Good for hostels? – NSW government to impose 180-night cap on Airbnb properties in SydneyJune 6th, 2018 | | Accommodation
The NSW government will impose a 180-day cap on the number of days empty properties can be rented in Sydney, and will give strata corporations the power to ban Airbnb in their buildings. The reforms will implement a two-strike policy, which would see hosts or guests who commit two serious breaches of the code within two years banned from using Airbnb and other similar platforms for five years, and placed on an exclusion register.
Better Regulation Minister Matt Kean (pictured) described the reforms as the “toughest laws in world to crack down on bad behaviour” in the short-term letting industry.
Short-term holiday letting is currently unregulated in NSW.
“We’ve got the balance right between protecting people’s property rights, between recognising owner’s corporations have a role to play in the governance of strata schemes, and ensuring people who want to use these platforms like Airbnb are able to do so,” Mr Kean said.
New planning laws, which will be introduced in coming months, will impose a 180-day cap on properties used for Airbnb-style letting in greater Sydney when hosts are not present, with no caps across the rest of the state.
Councils outside of greater Sydney will have the power to impose their own caps, no lower than 180 days per year.
Planning Minister Anthony Roberts said the Sydney cap was designed to mitigate against potential “unintended consequences” on rental affordability.
The policy will be reviewed in 12 months.
The reforms also include changes to strata legislation to empower owner’s corporations to pass bylaws banning short-term letting in their buildings, but not on properties which are owner-occupied. Strata committees will not have the power to prevent owner-occupiers from renting rooms within their units.
As a compliance mechanism, Airbnb and other operators will be required to sign up to the code of conduct, and share their data with the NSW government.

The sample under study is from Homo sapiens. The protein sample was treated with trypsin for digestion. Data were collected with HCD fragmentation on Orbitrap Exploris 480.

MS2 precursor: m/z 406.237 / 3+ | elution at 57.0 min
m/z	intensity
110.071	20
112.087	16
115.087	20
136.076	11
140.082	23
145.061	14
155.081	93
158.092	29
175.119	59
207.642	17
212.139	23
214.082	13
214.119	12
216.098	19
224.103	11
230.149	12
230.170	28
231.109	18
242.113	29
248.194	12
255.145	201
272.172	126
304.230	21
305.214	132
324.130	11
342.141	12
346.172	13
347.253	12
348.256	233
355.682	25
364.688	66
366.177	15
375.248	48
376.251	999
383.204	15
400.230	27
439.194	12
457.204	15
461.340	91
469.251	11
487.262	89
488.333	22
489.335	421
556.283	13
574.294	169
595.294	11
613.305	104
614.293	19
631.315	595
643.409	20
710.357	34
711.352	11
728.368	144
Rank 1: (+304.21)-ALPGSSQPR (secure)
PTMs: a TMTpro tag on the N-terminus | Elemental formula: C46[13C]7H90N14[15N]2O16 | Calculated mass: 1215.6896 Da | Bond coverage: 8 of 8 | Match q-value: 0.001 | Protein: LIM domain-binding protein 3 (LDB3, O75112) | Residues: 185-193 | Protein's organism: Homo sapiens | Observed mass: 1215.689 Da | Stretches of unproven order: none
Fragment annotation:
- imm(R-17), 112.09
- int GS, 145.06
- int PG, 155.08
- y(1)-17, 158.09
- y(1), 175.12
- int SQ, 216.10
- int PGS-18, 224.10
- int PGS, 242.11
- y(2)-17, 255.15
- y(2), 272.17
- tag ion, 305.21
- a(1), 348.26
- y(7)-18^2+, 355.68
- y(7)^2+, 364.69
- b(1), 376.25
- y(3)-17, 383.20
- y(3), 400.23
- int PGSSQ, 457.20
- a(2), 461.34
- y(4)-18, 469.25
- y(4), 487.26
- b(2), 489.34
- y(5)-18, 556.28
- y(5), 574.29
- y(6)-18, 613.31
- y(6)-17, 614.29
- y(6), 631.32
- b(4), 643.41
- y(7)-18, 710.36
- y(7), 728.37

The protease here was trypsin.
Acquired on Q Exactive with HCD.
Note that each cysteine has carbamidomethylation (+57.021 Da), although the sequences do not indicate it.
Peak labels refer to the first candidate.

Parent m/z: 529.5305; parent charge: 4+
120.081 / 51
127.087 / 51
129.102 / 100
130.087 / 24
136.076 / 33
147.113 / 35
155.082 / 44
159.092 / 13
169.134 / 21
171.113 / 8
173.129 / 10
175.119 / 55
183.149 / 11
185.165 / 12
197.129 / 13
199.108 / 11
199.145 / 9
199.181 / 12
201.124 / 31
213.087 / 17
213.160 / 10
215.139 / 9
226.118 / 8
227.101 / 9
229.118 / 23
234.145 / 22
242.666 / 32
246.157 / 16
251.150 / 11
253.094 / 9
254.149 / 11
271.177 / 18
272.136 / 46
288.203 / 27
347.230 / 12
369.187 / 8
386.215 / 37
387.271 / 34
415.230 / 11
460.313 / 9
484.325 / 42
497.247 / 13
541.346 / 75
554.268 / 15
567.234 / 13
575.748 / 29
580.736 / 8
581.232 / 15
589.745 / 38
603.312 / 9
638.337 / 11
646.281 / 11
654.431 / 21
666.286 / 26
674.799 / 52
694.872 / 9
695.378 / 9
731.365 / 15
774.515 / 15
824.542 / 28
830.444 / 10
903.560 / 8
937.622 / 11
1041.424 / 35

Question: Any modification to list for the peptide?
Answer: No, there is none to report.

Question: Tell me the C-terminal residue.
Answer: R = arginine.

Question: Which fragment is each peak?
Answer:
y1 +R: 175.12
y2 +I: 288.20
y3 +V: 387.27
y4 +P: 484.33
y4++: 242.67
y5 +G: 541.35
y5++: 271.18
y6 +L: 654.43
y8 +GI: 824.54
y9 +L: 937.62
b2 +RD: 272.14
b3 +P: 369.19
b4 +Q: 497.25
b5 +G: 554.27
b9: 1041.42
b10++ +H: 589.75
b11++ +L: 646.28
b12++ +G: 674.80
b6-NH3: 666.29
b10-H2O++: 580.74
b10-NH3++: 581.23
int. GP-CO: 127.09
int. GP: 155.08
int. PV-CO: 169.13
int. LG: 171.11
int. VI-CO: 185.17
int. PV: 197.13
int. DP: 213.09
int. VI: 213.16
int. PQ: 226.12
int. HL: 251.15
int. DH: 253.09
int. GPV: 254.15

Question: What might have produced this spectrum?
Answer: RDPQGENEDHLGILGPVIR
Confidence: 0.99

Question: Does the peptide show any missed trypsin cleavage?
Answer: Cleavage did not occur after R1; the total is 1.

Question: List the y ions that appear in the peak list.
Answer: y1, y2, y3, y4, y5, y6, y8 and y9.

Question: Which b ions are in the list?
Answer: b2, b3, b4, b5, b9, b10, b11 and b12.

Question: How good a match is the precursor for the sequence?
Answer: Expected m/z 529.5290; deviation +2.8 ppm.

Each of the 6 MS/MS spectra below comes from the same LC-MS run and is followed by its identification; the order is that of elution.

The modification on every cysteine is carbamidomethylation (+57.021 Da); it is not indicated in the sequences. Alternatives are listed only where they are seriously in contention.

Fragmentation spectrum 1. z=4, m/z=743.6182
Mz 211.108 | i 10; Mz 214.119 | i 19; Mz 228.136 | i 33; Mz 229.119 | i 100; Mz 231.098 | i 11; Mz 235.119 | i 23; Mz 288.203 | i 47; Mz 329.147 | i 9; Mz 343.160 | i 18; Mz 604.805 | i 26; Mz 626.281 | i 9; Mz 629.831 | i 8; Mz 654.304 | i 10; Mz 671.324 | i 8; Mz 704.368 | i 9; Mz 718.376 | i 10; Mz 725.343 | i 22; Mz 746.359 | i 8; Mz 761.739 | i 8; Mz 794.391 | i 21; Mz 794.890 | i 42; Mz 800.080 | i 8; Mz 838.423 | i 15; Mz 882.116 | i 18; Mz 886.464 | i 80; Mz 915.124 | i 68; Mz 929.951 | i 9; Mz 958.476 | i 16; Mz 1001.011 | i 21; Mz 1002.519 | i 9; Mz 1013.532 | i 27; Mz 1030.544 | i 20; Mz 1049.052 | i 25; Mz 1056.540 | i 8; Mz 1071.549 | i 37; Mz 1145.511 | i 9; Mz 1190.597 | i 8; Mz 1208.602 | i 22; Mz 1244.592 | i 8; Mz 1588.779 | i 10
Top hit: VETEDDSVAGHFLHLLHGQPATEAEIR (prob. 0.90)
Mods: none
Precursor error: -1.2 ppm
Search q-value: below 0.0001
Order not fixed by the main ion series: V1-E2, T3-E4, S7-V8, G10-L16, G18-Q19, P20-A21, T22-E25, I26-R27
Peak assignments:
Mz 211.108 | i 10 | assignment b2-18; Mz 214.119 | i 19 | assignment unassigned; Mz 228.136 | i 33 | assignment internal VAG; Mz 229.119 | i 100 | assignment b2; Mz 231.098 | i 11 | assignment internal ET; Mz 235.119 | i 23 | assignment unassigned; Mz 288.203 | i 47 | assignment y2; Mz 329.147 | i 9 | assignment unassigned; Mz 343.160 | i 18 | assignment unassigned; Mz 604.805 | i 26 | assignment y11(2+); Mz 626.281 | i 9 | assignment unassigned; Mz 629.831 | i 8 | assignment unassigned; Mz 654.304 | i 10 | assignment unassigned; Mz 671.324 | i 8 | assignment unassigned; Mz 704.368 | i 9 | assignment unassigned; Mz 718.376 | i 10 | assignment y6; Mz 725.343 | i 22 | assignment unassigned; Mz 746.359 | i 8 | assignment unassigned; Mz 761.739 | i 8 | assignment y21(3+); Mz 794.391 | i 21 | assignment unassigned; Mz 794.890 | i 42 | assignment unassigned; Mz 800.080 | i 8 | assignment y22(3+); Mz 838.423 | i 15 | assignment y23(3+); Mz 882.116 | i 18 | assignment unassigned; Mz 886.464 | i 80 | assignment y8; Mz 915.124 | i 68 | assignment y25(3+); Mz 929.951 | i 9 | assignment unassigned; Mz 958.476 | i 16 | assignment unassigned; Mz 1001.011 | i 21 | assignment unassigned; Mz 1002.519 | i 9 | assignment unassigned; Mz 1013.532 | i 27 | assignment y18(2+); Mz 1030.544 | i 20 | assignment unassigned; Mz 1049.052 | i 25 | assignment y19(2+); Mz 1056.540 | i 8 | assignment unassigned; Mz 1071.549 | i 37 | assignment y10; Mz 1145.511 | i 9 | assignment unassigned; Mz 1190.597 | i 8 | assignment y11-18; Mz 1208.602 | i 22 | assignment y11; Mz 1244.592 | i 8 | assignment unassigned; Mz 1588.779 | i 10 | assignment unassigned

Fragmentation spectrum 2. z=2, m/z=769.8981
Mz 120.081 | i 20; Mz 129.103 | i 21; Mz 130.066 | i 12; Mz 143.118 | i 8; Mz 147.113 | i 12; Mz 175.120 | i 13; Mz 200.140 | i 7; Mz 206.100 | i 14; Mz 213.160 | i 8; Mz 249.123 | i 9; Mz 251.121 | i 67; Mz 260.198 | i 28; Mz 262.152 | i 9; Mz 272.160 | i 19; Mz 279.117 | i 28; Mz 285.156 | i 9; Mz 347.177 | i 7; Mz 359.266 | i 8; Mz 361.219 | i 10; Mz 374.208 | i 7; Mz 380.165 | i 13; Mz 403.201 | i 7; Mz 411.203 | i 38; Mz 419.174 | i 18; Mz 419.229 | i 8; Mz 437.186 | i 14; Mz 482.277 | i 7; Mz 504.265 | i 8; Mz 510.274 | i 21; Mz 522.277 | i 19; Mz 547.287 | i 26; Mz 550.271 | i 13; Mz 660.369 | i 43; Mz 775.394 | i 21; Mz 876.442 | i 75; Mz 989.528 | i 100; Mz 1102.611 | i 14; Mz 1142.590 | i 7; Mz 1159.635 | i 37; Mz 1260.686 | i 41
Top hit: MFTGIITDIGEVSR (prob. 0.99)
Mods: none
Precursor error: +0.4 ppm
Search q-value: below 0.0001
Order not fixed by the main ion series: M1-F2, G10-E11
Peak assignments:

The Department of Fair Trading will also be given new powers to police the online platforms and letting agents, and will use the data supplied by the platforms to assess complaints to determine whether a strike should be issued.
Companies which breach the code of conduct or the strikes policy will face significant financial penalties, including fines of up to $1.1 million for corporations and $220,000 for individuals.
Airbnb’s Global Head of Policy Chris Lehane championed the reforms as a potential “world model” for the industry, describing them as “fair and balanced”. He said Airbnb was comfortable with sharing its data with government agencies.
“We’ve passed over 500 government partnerships around the world, many many of those include sharing data,” Mr Lehane said.
Rival holiday-rental giant, HomeAway, which operates Stayz, was critical of the policy, saying it could lead to a patchwork of regulation across the state and create six-month limits on short-term rental across NSW.
Director of Corporate Affairs, Eacham Curry, said the government was seeking “to arbitrarily impose restrictions on the use of private property” and slammed the new strata powers as a “retrograde step”.
„Further, the distinction between hosted and un-hosted accommodation will unnecessarily tilt the playing field in one direction, to detriment of many mum and dad investors across the State,” he said.
A spokeswoman from Tourism Accommodation Australia described the reforms as a “light touch regulation” and called for the code to include stronger controls beyond bad behaviour, such as fire safety and security measures.
Mr Kean said the code would be developed over the coming weeks in consultation with industry groups and interested parties.
The reforms, signed off by a joint meeting of the Coalition partyroom on Tuesday, followed a failed attempt two weeks ago to broker a compromise, prompting the government to delay the reforms.
Mr Kean was forced to go back and consult with the government’s backbench after numerous MPs revolted over the initial cabinet-approved policy, which proposed only the 180-day cap and gave no power to strata committees.
One MP said the changes were “never going to be perfect” but were a “reasonable compromise”.
“I think most people felt that we had reached a much better compromise than where we were last party room and the minister [Matt Kean] had gone against what he initially wanted to get this compromise,” the MP said.